The “Civilians and the Liberation” space, located on the first floor of the museum, evokes the bombings that preceded the Liberation. Mostly Allied, these terrible bombings were the cause of numerous civilian casualties in the Second World War.

This shelling had the effect of tarnishing the enthusiasm of the Norman population at the time of their liberation. The meeting between civilians and soldiers is illustrated in all its complexity in the rest of this journey.

Many Norman towns are more than 70% destroyed: reconstruction promises to be long and complicated. The last part of this space is entirely dedicated to him.

The exodus in 1944

The Falaise Memorial recalls the figures: “45 million civilians dead and 30 million civilians displaced or refugees” – figures on the scale of the results of the Second World War (1937-1945) – and also specifies that for the first time throughout history, there have been more civilian than military casualties.
From 1940, whether soldiers retreating or civilians fleeing the atrocities of war and its share of repression, millions of French people took to the road, often on foot, with meager luggage.
The chaos is total, on the roads, but also on board the crowded trains. To cope with this wave of travelers, cattle trains were requisitioned.
If the main destination is Paris initially, many civilians subsequently take the South-West route.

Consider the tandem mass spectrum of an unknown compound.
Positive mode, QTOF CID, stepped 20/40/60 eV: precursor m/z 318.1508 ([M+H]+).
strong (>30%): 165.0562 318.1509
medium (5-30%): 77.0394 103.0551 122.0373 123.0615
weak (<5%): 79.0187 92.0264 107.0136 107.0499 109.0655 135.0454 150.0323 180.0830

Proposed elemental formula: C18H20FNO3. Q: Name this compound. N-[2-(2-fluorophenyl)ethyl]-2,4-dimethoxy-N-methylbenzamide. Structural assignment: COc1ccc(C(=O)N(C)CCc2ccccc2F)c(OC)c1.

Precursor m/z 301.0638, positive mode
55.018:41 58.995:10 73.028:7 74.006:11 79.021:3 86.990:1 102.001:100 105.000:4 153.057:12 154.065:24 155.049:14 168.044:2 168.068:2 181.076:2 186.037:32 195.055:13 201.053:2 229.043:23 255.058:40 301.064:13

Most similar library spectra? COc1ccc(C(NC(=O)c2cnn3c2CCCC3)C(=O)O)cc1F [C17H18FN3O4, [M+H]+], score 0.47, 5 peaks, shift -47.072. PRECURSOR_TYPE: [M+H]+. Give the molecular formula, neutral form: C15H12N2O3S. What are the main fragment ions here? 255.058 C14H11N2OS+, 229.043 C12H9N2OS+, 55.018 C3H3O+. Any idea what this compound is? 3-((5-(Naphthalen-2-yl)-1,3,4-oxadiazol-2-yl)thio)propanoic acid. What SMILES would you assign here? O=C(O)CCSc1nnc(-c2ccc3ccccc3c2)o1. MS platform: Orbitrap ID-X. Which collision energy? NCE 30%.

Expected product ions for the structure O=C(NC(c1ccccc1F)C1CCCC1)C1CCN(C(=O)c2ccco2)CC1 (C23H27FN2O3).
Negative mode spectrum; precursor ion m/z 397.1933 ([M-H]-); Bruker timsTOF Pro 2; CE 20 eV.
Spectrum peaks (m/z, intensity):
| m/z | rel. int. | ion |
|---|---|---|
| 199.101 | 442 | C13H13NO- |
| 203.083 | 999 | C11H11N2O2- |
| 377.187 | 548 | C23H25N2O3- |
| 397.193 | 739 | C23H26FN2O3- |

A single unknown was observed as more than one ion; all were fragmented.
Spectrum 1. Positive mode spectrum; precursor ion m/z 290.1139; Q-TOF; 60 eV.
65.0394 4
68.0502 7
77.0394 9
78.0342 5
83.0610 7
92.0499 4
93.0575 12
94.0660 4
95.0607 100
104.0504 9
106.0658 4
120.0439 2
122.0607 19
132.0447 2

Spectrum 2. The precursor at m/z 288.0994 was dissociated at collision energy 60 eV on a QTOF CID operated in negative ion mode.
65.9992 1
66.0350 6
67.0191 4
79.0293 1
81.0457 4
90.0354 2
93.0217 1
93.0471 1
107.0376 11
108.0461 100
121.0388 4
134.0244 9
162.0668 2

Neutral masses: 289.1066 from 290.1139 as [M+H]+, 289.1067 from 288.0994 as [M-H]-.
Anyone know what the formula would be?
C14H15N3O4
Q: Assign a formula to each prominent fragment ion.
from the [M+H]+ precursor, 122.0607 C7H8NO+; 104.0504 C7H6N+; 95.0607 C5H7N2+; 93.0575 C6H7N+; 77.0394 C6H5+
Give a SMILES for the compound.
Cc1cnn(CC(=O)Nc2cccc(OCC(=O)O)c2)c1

Not everyone returned to their hometown at the end of the war. The large cities in the “Free Zone” are thus saturated with refugees (whom Pétain called “fugitives” in 1941).
At this time, Lyon and Marseille will see their population increase considerably.

This exodus is one of the most important mass movements of the XNUMXth century in Europe.

The bombing of Normandy towns

Arriving on the first floor of the museum, we discover a space entirely devoted to the terrible bombings that Normandy experienced.

Une  normande fouillant dans les ruines de sa maison à Orglandes, le 17 juin 1944
A Norman woman searching in the ruins of her house in Orglandes, June 17, 1944

Allied troops landed on the Normandy coast at dawn on June 6, 1944. France was on the verge of regaining its freedom, after four long years of Occupation. This unforgettable date will remain engraved in the minds of many as a symbol of joy and great promises.

Yet this day, bright for some, will remain synonymous with heartbreak for others. As “The Longest Day” draws to a close, many Normandy towns are already devastated by bombs. Several thousand victims perished under the ruins. The following night, the next day or in the following days, many other cities will suffer the same fate.

The bombings suffered by Normandy in 1944 – which took place before and after the D-Day landings – were among the most violent of the Second World War. There are numerous civilian casualties.

The Norman population took refuge underground, in underground passages, cellars and old quarries to protect themselves from bombings. These weeks spent in very precarious conditions are particularly trying and leave terrible memories.